1983 Lincoin

Discussion in 'Error Coins' started by Donnis E Wilder, Sep 27, 2022.

  1. Amberlarry22

    Amberlarry22 Well-Known Member

    +2. ^^^ JMHO. I'm far from being an Error Expert on coins. But what Rick is saying sounds about right
    Last edited: Sep 29, 2022
    Rick Stachowski likes this.
  2. Avatar

    Guest User Guest

    to hide this ad.
  3. Oldhoopster

    Oldhoopster Member of the ANA since 1982

    After the new pics, I'm still leaning towards a defective planchet and plating defect for the same reasons as I previously posted. There does appear to be some zinc rot like around the 1 in the date. I believe this was due to the plating defects leaving the zinc exposed, and not post mint damage.
    Kevin Mader likes this.
  4. Clawcoins

    Clawcoins Damaging Coins Daily

    wish I had pics of when I would take coins and put in boiling water then toss in crushed dryed ice, and vice versa. The zincolns didn't like that.
  5. Collecting Nut

    Collecting Nut Borderline Hoarder

    The newest photos confirm what I originally said, a planchet defect and then it was minted. The planchet may have been damaged at the mint before the coin was minted. Again, look at the Y in LIBERTY and the 1 in the date. They are on top of the anomaly.
  6. What should I do next? Soaking in acetone isn't something I'm comfortable with. I thought the rule of thumb was not to clean your coins. If there is the smallest of hope it might be worth something, would I want to take that chance?
  7. Oldhoopster

    Oldhoopster Member of the ANA since 1982

    I don't see any need for acetone on your coin.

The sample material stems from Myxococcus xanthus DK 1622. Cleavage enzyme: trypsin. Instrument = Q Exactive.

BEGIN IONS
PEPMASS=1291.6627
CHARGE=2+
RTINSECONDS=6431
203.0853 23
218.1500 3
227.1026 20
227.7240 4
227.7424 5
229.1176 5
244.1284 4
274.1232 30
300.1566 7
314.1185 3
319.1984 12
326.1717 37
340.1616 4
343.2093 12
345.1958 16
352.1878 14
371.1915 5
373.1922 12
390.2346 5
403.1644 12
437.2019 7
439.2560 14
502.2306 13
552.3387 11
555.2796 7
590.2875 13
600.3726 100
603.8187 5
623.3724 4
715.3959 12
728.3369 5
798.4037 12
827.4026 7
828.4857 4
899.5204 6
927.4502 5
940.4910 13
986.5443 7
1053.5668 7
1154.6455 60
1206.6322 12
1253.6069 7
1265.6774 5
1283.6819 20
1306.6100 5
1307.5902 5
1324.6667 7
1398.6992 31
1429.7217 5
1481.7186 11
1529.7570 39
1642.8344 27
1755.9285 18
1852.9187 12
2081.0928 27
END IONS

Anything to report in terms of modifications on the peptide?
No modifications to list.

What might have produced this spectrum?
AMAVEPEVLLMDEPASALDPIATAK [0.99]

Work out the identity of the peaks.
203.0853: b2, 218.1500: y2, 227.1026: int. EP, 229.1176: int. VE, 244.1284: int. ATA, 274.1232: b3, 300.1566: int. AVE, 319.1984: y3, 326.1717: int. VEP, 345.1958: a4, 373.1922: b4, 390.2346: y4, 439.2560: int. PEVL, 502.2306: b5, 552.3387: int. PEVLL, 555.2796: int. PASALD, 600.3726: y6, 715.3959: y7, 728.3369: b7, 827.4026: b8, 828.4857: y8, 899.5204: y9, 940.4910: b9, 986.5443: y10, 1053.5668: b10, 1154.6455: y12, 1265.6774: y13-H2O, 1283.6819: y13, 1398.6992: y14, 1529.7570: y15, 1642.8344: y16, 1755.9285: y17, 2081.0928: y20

Acetone is a solvent that will remove organic residue from a coin (oils, PVC plasticizer residue, etc). It WILL NOT affect any toning or materials that have chemically reacted with the surface of the coin and therefore isn't considered harmful cleaning. However, you may find unseen damage under the organic material
  8. Collecting Nut

    Collecting Nut Borderline Hoarder

    Acetone will not hurt your coin unless you use nail polish remover. When we say use acetone we mean industrial strength. It will remove the debris in most cases.
  9. AdamL

    AdamL Well-Known Member

    Interesting coin. Not cleaning your coins is a general rule of thumb. But it should probably be don't improperly clean your coins. You don't ever want to wipe something across the coins surface or anything else that will leave visible evidence of a cleaning.
    I've never used acetone either. But most everyone seems to agree that an acetone bath is just fine, and will get rid of crud.
    Like @Collecting Nut said, get the good industrial strength kind if you decide to do it.
    Collecting Nut likes this.
  10. Thank you , I will make sure to use the industrial strength acetone if I decide to do it.
    Any suggestions on what I should do next ? Is it worth taking a chance sending it an expert ?
  11. Kevin Mader

    Kevin Mader Fellow Coin Enthusiast Supporter

    Acetone is fine for removing oils. But you’ll need to conserve that coin. We already see hydrozincite blooming in spots and that’s bad news. Treating with Verdicare and placing in an Airtite will slow further progression. I don’t think you are risking a bunch to conserve the coin yourself but if you have doubts you can look to a professional. You’ll probably pay more than the coin is worth so keep that in mind.
    Oldhoopster likes this.
  12. Thank you, that's what I needed to know.
    Kevin Mader likes this.
Draft saved Draft deleted

Share This Page